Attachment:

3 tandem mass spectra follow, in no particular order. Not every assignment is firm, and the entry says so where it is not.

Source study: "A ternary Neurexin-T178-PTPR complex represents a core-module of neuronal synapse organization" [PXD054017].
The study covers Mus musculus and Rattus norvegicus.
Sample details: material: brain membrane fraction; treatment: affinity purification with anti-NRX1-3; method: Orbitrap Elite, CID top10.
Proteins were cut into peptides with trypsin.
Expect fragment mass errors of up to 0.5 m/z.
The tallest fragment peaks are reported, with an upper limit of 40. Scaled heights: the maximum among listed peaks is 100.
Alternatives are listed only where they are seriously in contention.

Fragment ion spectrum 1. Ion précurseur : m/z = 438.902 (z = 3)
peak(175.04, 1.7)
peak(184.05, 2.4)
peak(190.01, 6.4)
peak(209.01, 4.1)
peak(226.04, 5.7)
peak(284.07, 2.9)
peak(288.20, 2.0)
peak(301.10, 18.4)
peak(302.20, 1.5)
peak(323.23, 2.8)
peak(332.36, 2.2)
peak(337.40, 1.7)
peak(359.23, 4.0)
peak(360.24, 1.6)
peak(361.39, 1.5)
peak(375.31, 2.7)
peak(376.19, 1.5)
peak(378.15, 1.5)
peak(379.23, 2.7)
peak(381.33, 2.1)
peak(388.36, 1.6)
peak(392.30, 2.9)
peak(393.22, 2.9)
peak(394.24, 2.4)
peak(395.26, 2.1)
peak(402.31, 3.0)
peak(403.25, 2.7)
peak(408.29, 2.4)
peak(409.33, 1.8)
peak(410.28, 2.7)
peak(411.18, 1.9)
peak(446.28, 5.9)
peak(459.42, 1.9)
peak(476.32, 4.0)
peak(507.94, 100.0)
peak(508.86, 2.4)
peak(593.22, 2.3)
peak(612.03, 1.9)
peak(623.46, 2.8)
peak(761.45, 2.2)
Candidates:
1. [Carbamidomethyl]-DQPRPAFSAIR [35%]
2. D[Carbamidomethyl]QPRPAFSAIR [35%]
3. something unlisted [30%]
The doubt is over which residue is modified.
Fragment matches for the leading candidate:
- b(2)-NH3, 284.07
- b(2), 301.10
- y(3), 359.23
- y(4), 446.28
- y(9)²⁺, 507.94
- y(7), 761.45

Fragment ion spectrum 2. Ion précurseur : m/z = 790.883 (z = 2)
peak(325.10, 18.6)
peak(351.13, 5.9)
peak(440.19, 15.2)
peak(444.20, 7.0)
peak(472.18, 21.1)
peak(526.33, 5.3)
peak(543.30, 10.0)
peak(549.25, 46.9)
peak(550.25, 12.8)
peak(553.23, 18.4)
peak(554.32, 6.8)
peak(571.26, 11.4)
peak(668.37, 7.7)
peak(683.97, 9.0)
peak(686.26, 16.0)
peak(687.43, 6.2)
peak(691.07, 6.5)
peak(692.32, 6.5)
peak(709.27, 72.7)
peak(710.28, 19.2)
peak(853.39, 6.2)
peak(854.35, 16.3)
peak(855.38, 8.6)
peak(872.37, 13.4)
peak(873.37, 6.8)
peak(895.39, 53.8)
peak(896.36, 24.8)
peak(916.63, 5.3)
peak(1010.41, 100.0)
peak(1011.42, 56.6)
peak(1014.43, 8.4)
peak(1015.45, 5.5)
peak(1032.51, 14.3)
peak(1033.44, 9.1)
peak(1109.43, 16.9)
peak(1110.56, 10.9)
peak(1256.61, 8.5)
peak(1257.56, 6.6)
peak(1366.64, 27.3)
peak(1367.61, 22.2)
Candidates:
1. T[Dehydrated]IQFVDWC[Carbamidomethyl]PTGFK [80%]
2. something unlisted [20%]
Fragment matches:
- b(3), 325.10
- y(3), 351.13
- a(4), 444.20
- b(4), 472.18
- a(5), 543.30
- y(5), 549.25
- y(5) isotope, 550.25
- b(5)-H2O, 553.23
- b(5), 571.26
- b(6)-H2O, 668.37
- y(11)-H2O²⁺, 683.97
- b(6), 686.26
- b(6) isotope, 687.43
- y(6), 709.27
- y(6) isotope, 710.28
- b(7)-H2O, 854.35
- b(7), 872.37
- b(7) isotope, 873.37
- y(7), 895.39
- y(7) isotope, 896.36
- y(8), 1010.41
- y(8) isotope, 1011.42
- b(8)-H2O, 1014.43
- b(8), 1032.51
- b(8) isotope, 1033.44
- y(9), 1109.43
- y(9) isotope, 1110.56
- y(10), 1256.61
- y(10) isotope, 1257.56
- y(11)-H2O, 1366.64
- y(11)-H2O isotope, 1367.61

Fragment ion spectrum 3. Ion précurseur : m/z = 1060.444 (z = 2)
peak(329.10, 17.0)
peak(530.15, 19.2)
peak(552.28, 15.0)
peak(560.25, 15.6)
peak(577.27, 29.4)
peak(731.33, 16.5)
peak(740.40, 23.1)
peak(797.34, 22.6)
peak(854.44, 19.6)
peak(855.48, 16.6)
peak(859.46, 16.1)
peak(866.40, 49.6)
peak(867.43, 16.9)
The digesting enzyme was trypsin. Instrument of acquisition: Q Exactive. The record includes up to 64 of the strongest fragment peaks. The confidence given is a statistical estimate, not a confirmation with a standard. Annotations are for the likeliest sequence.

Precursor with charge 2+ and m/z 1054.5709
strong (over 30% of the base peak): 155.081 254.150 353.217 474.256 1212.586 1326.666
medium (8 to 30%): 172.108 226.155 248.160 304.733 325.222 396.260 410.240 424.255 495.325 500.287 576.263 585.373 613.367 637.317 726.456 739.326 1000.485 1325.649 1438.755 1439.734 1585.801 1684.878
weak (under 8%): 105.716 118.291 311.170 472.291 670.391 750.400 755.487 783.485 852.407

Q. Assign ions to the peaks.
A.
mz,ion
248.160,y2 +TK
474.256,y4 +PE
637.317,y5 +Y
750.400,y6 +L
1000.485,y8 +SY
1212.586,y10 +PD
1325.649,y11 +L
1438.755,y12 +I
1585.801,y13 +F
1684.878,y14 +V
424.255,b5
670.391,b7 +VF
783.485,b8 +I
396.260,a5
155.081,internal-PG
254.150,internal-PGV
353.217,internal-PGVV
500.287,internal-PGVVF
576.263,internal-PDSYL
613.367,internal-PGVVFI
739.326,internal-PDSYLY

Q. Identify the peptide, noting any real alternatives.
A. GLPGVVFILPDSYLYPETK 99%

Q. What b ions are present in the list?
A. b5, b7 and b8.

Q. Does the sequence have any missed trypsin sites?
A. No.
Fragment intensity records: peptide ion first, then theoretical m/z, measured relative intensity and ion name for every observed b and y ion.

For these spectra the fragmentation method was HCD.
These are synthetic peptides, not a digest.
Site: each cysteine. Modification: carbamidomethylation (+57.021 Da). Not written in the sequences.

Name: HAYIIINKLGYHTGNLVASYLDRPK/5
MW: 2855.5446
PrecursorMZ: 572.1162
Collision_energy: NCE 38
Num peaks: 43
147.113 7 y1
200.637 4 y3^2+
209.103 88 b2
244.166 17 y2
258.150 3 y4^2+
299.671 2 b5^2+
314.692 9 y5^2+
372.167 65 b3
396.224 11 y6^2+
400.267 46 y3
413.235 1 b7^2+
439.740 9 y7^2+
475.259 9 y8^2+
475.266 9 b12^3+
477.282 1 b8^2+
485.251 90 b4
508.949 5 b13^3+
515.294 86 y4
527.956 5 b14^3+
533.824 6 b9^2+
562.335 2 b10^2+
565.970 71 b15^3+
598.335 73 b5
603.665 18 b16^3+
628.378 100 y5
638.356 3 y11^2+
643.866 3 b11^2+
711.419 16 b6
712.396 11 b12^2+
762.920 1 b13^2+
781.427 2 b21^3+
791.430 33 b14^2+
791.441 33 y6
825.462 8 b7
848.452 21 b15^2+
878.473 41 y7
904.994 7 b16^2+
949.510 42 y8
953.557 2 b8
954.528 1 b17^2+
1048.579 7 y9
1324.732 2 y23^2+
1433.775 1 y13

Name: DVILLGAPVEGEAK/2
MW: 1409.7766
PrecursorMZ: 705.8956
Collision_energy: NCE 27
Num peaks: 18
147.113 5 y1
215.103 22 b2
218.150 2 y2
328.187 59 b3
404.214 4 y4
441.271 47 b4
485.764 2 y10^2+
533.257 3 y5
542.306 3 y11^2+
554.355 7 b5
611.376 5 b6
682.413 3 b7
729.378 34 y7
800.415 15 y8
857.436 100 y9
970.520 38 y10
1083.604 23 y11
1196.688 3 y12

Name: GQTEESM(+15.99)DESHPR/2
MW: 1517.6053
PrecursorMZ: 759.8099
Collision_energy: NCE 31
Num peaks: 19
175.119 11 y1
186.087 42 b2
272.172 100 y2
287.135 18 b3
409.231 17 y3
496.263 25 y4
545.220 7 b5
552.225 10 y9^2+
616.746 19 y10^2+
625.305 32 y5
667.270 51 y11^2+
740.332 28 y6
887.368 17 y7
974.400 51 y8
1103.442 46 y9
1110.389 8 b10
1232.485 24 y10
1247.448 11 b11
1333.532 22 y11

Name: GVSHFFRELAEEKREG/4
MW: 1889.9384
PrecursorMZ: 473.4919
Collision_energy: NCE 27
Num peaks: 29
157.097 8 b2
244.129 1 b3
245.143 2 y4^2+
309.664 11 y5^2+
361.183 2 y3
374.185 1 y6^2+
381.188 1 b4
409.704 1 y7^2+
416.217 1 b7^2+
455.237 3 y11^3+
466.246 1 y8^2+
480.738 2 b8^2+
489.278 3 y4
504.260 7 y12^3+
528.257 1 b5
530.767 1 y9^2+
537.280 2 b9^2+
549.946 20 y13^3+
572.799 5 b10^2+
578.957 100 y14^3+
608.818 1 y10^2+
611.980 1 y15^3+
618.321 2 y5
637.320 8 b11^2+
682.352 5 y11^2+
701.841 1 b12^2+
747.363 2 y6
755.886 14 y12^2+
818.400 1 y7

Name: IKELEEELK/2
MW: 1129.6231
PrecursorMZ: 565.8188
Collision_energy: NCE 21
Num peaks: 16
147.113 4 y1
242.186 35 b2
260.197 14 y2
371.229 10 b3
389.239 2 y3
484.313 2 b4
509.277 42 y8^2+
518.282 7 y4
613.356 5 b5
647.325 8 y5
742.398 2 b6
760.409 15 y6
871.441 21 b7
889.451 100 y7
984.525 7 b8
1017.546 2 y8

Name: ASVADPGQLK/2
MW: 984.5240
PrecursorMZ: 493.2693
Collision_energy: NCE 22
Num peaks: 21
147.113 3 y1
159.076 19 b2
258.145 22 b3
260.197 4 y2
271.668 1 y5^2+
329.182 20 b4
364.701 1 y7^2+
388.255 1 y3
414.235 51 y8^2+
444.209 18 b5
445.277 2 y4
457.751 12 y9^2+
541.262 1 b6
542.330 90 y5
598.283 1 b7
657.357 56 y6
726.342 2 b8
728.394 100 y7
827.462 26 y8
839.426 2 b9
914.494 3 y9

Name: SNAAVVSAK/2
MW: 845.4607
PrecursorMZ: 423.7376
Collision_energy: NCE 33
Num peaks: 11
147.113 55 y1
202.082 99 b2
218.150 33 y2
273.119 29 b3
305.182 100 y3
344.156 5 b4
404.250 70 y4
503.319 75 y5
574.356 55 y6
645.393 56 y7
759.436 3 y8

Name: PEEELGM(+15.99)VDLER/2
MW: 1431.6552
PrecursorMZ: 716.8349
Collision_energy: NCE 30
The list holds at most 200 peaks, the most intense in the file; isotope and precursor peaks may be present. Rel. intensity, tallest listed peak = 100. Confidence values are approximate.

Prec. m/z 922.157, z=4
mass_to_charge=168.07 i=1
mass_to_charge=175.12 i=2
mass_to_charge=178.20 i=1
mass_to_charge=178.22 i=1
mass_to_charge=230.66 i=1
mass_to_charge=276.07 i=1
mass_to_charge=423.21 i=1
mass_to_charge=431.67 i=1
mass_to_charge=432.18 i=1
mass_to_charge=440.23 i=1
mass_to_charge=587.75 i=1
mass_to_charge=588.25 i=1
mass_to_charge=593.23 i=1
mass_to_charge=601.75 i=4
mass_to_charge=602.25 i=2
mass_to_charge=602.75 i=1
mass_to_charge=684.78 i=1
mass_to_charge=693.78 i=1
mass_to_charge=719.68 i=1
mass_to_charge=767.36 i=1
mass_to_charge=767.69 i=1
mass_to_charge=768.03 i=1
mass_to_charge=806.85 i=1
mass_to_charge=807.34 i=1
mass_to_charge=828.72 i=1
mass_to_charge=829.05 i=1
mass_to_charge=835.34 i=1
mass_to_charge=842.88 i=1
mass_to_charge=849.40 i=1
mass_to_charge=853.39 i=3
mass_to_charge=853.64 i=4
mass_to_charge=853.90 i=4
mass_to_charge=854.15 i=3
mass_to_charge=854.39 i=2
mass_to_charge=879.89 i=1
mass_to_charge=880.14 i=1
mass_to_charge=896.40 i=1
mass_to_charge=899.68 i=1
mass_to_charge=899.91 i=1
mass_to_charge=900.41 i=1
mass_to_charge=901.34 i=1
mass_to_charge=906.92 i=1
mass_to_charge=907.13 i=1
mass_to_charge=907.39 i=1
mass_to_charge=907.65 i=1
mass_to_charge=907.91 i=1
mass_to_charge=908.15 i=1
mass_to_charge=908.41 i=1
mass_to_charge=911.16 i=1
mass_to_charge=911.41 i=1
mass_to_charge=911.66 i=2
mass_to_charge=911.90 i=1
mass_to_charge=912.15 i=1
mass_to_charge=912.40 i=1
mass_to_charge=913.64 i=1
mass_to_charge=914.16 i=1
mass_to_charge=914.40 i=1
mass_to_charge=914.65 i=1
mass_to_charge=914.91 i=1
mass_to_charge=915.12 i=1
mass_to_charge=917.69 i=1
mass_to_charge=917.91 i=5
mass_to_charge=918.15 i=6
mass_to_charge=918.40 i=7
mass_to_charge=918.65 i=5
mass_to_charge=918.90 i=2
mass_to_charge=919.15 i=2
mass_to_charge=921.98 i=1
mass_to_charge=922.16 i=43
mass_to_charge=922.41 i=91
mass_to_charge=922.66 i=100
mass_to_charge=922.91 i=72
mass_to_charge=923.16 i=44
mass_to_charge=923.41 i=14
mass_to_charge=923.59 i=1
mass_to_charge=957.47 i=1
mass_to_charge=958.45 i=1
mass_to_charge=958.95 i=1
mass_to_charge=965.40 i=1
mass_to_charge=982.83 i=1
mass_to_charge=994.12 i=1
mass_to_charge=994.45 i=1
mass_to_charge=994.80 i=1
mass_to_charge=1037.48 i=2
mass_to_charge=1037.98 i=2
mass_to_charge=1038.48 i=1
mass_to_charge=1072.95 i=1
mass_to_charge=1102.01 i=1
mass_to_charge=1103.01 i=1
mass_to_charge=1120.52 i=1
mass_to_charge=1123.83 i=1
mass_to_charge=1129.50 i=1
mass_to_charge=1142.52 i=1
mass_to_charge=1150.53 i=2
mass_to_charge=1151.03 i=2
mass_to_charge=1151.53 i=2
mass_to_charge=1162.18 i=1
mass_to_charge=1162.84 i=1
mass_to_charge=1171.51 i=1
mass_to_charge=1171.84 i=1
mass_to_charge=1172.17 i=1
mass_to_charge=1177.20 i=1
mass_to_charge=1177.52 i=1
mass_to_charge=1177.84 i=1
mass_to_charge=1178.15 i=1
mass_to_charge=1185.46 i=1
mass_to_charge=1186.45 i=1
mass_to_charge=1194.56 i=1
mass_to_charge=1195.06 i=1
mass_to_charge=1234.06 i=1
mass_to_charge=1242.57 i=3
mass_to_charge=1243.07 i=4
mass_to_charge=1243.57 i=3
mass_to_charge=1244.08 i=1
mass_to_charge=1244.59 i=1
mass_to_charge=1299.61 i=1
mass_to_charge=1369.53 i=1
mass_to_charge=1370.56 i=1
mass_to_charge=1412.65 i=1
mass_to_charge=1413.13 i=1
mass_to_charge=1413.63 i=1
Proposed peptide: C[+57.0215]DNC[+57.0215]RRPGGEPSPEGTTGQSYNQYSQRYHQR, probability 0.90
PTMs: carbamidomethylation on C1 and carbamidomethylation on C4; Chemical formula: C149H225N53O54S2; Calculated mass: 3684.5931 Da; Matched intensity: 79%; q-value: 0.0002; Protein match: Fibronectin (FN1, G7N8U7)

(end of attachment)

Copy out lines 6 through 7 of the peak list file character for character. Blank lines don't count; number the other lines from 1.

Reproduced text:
Expect fragment mass errors of up to 0.5 m/z.
The tallest fragment peaks are reported, with an upper limit of 40. Scaled heights: the maximum among listed peaks is 100.